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ETFs: An Easier Way to Roll Into Retirement, Experts Say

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Baby boomers, take heart: investing for and going into retirement has gotten easier—and mostly cheaper—in part due to ETFs and technology.

This was one theme retirement fund experts voiced during a panel at the Morningstar ETF Conference in Chicago.

Scott Kubie, chief investment strategist with CLS, which has $7 billion in assets—mostly in 529 plans and 401k funds—pointed out no matter what people say they are saving for, “everyone is investing for retirement.”

Will McGough, vice president of portfolio management of Stadion, which has managed retirement plans since the 1990s, said his firm launched a new plan called StoryLine, which is “robo-like” by allowing investors to choose from “glide paths” on screen to tighten their risk profile.

Bob Smith, co-founder, president and CIO of Sage, which has $12 billion AUM, said he certainly believes ETFs have a role in retirement planning, for example in cash balancing, one of the fastest growing areas.

Morningstar’s Christine Benz moderated the session, asking whether cost was the rationale for ETFs in retirement planning when index funds might accomplish the same.

Kubie answered that when CLS does its risk budgeting on a portfolio, “ETFs tend to have strong history; a steady methodology, even if it’s a quantitative or a smart beta strategy, that gives us a greater degree of confidence on how much risk we’re taking on in the positions.”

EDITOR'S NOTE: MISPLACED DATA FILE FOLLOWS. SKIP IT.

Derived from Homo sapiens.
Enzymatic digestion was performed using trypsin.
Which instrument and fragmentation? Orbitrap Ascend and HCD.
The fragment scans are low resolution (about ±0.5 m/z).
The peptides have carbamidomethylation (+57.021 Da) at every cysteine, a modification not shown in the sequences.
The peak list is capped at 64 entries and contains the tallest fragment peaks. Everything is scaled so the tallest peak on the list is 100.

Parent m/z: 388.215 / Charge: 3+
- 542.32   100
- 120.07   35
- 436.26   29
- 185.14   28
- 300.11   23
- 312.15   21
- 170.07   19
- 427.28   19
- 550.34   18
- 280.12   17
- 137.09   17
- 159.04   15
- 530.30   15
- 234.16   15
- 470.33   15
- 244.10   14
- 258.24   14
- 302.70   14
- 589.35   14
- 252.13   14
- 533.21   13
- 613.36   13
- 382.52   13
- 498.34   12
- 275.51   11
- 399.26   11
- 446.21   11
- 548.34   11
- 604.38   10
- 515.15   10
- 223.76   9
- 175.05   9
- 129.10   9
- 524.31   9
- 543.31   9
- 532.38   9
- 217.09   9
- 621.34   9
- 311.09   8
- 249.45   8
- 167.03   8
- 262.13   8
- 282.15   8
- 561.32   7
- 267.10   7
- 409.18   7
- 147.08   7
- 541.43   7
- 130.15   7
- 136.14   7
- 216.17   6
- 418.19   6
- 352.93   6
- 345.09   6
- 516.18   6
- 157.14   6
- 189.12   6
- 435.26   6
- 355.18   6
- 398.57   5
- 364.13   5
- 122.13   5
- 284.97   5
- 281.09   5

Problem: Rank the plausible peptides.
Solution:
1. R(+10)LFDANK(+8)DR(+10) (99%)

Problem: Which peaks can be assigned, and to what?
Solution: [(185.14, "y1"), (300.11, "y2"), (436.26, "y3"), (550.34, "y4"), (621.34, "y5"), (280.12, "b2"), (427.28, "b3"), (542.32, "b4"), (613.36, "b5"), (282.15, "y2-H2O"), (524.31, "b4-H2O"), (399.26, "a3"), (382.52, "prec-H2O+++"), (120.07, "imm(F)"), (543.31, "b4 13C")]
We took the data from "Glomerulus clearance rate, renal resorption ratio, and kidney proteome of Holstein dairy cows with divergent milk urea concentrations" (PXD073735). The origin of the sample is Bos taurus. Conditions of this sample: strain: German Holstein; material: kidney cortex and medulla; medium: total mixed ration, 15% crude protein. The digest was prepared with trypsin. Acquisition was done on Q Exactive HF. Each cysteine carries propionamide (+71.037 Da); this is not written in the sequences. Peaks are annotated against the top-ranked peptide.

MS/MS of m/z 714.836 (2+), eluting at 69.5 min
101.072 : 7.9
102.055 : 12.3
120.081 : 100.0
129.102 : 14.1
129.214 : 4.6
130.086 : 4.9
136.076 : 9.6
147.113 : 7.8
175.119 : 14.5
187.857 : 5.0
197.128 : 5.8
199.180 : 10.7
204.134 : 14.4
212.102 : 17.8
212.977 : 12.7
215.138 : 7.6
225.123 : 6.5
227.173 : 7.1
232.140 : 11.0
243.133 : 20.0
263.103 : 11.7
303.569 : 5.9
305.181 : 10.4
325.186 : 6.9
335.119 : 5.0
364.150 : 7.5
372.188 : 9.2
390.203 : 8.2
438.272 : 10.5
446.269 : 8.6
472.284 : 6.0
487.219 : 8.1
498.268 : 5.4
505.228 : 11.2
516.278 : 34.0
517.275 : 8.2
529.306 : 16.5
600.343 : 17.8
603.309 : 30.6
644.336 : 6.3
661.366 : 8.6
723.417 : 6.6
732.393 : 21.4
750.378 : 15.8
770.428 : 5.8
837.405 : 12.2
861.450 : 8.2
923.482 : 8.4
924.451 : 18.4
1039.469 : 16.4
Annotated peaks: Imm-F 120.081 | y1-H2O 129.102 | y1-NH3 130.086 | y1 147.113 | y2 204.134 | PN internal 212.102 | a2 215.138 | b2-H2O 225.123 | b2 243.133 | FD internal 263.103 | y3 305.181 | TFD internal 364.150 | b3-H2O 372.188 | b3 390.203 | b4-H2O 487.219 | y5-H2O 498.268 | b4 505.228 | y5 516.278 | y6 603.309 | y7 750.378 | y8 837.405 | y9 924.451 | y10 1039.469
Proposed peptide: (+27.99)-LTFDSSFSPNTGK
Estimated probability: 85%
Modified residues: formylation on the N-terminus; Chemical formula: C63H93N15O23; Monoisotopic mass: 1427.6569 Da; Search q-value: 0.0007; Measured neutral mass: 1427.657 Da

He said CLS liked ETFs too because of the democratization they brought to the market. “ETFs are the best place to get access to a very wide number of asset classes that weren’t available before…having these tools makes ETFs more attractive [and makes] managing the risk more precise.”

Smith agreed: “It levels the playing field, unequivocally. It gives [participants] access to market areas they’ve never had before, such as commodities, real estate, etc., but you must be able to scale. What I can do for a $50 million institutional client, I must be able to do with a $50,000 client. That’s the beauty of ETFs: I can scale that.”

McGough cautioned that the 401K industry is “riddled with old technology,” which makes it difficult to implement ETFs into the selection matrix for the participant. He also said plan sponsor infrastructure is too burdened with fiduciary and system issues to introduce, say, 200 ETFs. Asset managers would find them of better use because participants might find them “too vanilla.”

What about target date programs? Benz asked.

Kubie noted that target date plans were best for the 20-30 year olds—those just starting out—than those in the 50+ area because “target date funds are uniform; they treat everyone the same….”

Smith added that target date funds mean lots of administrative work and record keeping, and have an expense structure that brings the rest of the market down. “There are lots of reasons they are successful, but they are like the dinosaur on the way to the tar pits.

“Target date funds as we know today will not be the same in 10 years. Why? Because customization is being demanded.”

Smith also warned that picking a fund because it’s “cheap” is “indefensible. It’s not a rationale anymore that’s accepted by ERISA. Cheapest doesn’t mean best.”

That said, cost factor still is key, and all advisors saw technology as the gateway to achieve lower costs.

“Learn to live lean,” Smith stated, noting, “Zero costs on strategic models is a race to destruction.” For investors, technology has certainly changed the business and reduced costs so “people can get customized [plans] for a very compressed price point.” He said it works for the “rollover guy” who can’t afford more, and for millennials “who don’t know any other way.”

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